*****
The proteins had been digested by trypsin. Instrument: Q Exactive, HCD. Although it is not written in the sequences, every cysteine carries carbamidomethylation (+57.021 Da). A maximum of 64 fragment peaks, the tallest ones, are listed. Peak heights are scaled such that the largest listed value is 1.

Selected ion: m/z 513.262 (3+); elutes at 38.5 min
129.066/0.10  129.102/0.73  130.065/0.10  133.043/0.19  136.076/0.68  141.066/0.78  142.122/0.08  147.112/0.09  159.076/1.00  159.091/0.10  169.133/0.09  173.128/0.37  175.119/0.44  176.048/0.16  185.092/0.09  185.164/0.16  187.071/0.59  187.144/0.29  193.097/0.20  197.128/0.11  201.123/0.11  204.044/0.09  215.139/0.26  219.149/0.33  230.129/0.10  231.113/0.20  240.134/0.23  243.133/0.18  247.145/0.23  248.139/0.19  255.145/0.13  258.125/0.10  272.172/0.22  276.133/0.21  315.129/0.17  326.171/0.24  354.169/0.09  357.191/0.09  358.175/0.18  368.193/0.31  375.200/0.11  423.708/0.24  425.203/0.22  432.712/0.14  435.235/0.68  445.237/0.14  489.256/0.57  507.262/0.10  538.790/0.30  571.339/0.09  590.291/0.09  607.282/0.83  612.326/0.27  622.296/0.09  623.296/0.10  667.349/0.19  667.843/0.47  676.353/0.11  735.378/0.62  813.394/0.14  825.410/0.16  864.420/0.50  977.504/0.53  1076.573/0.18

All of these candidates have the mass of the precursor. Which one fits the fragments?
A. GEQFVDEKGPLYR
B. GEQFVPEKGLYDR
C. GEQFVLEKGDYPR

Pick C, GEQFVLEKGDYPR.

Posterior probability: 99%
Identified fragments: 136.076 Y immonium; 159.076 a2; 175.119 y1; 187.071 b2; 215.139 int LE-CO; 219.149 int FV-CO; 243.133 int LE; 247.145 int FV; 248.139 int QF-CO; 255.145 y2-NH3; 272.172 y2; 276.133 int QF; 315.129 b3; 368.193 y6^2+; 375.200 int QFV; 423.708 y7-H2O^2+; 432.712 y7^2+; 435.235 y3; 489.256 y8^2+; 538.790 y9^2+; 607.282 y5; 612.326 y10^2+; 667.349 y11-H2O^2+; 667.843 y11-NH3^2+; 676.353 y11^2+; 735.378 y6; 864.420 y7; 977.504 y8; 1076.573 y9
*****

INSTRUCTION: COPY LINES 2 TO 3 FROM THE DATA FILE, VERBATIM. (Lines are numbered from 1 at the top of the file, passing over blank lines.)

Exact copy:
Selected ion: m/z 513.262 (3+); elutes at 38.5 min
129.066/0.10  129.102/0.73  130.065/0.10  133.043/0.19  136.076/0.68  141.066/0.78  142.122/0.08  147.112/0.09  159.076/1.00  159.091/0.10  169.133/0.09  173.128/0.37  175.119/0.44  176.048/0.16  185.092/0.09  185.164/0.16  187.071/0.59  187.144/0.29  193.097/0.20  197.128/0.11  201.123/0.11  204.044/0.09  215.139/0.26  219.149/0.33  230.129/0.10  231.113/0.20  240.134/0.23  243.133/0.18  247.145/0.23  248.139/0.19  255.145/0.13  258.125/0.10  272.172/0.22  276.133/0.21  315.129/0.17  326.171/0.24  354.169/0.09  357.191/0.09  358.175/0.18  368.193/0.31  375.200/0.11  423.708/0.24  425.203/0.22  432.712/0.14  435.235/0.68  445.237/0.14  489.256/0.57  507.262/0.10  538.790/0.30  571.339/0.09  590.291/0.09  607.282/0.83  612.326/0.27  622.296/0.09  623.296/0.10  667.349/0.19  667.843/0.47  676.353/0.11  735.378/0.62  813.394/0.14  825.410/0.16  864.420/0.50  977.504/0.53  1076.573/0.18